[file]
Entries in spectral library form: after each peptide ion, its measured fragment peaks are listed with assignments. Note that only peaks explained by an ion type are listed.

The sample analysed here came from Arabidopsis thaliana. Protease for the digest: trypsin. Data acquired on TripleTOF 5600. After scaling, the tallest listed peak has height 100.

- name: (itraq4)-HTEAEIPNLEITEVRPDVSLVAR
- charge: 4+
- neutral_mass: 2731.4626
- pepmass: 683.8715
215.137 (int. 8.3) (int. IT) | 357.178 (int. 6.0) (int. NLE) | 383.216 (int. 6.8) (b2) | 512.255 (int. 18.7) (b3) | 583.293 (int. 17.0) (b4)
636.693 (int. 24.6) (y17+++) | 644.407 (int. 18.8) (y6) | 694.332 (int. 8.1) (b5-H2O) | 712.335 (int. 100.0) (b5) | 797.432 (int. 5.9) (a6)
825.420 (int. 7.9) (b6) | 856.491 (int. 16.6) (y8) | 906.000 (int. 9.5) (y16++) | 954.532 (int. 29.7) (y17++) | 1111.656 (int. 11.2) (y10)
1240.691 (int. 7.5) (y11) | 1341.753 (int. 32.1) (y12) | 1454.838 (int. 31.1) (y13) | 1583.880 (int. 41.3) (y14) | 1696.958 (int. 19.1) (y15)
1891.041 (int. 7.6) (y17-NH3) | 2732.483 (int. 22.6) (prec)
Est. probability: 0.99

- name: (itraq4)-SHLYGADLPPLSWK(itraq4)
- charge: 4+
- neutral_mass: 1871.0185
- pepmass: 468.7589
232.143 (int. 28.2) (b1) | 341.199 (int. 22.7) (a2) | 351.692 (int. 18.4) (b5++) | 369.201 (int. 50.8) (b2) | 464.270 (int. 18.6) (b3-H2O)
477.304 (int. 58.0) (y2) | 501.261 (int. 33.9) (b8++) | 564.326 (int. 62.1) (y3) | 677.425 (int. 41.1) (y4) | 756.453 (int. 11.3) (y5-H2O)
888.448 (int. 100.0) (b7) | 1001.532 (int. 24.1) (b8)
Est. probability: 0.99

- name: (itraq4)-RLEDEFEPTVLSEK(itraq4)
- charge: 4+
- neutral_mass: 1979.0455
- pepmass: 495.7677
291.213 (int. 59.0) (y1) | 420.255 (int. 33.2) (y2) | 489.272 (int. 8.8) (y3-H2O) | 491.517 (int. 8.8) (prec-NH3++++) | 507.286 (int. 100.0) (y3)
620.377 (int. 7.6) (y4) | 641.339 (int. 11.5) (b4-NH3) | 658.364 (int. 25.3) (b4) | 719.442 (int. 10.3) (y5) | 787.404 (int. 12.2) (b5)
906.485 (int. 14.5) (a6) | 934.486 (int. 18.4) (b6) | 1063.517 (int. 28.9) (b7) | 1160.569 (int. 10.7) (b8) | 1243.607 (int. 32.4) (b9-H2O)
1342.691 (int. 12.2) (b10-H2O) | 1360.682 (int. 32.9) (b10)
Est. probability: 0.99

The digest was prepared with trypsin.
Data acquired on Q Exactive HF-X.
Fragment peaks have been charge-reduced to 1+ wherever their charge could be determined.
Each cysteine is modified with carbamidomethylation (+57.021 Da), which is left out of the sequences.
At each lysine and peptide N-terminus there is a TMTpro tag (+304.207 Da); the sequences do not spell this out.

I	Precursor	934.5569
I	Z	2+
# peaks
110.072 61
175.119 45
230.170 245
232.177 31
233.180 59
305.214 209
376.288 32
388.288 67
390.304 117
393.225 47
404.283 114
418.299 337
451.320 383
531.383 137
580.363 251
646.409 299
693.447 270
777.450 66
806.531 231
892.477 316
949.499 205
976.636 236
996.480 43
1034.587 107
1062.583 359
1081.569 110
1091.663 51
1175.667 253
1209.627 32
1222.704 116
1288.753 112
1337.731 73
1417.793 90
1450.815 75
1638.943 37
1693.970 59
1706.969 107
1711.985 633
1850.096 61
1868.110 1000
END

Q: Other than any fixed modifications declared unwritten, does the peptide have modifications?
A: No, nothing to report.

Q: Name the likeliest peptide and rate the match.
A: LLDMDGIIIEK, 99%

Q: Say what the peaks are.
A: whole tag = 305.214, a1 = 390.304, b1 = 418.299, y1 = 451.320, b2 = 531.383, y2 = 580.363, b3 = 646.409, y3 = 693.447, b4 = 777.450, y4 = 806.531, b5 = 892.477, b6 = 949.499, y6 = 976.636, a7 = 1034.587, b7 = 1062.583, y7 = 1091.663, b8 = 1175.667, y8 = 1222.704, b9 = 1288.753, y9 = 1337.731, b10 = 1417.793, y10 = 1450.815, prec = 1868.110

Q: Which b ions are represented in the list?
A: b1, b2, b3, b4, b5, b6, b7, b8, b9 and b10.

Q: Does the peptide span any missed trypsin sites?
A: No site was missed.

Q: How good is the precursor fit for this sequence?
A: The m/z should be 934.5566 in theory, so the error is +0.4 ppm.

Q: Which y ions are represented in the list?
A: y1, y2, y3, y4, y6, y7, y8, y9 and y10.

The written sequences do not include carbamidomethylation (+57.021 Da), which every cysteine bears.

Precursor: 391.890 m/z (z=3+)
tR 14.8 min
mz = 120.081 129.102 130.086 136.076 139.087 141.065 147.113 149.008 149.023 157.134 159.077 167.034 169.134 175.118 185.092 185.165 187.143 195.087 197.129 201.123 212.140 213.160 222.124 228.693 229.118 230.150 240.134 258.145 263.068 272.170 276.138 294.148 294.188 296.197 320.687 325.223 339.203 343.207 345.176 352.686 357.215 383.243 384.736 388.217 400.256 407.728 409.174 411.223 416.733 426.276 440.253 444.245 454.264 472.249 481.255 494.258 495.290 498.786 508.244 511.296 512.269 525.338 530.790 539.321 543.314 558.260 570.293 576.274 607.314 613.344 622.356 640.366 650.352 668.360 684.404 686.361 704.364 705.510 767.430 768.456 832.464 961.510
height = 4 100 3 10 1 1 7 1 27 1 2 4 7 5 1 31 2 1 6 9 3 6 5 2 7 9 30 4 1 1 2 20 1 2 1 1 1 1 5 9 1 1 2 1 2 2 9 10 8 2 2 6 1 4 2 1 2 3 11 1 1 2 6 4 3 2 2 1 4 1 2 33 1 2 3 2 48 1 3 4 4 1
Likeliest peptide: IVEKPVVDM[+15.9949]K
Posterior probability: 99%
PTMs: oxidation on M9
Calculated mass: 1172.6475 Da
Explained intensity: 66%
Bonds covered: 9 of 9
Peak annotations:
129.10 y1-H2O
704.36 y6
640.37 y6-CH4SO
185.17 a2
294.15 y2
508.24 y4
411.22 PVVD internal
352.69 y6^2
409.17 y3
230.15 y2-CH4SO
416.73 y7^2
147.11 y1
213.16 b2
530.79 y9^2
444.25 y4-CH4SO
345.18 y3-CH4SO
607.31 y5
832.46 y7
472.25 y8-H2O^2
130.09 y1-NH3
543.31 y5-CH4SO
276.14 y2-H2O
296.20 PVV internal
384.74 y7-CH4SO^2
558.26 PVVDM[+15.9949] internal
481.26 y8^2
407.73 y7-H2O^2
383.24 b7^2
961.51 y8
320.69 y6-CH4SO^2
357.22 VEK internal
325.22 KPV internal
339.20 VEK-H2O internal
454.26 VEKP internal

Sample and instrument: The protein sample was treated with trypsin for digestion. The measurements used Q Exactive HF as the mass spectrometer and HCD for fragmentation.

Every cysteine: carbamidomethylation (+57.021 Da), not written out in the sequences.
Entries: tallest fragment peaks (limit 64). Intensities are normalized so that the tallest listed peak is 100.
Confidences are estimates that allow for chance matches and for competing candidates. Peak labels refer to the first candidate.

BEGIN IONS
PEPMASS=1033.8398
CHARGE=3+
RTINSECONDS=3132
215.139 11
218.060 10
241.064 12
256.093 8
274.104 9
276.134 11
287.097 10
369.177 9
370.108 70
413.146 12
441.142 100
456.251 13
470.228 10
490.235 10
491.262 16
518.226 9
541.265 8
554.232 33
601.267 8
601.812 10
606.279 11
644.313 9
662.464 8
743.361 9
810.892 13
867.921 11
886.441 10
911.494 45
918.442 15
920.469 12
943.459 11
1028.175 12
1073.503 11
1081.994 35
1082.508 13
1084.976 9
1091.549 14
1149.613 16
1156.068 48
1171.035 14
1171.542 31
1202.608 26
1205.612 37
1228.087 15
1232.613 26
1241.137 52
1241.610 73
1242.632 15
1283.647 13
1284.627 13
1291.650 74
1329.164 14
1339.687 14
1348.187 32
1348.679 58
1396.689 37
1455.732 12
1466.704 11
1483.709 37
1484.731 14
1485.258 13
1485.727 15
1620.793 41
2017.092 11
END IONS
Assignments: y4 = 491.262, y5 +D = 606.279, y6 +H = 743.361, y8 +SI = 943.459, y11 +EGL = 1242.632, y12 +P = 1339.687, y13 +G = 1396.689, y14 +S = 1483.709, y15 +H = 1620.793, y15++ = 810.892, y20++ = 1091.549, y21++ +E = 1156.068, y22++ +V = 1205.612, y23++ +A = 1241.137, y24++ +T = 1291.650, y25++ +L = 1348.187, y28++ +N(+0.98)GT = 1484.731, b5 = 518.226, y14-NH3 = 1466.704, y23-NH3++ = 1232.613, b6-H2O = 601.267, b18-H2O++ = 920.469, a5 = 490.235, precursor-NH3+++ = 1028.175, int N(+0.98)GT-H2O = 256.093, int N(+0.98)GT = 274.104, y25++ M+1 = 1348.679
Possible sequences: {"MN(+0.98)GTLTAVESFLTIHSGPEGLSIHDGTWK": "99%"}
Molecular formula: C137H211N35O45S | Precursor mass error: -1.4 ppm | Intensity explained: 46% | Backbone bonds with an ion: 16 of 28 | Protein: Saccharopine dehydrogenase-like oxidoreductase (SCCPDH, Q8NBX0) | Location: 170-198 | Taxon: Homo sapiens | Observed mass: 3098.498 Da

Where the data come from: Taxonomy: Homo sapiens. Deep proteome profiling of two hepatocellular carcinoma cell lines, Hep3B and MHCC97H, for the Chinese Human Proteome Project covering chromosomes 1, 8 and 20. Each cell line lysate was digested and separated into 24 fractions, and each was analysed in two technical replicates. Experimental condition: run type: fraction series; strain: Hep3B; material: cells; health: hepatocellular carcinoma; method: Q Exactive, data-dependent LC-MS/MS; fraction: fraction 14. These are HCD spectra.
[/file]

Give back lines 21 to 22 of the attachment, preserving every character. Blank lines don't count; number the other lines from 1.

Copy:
- name: (itraq4)-RLEDEFEPTVLSEK(itraq4)
- charge: 4+